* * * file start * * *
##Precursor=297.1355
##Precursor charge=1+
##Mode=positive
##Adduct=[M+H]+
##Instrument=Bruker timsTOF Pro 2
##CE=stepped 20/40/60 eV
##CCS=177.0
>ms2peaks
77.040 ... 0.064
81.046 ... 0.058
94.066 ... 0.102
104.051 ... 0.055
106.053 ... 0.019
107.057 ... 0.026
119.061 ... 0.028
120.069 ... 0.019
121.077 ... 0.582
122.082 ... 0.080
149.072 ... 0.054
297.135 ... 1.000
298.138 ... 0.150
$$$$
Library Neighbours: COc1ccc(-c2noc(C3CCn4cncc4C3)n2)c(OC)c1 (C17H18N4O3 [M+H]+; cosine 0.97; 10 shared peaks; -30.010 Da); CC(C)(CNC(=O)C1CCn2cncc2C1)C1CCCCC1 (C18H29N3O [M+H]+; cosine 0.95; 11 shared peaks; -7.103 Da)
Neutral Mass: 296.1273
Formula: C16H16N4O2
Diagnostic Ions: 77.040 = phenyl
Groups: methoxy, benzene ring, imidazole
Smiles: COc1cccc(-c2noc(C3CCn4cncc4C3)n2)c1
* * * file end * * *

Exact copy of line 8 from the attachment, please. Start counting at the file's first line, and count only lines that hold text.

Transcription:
>ms2peaks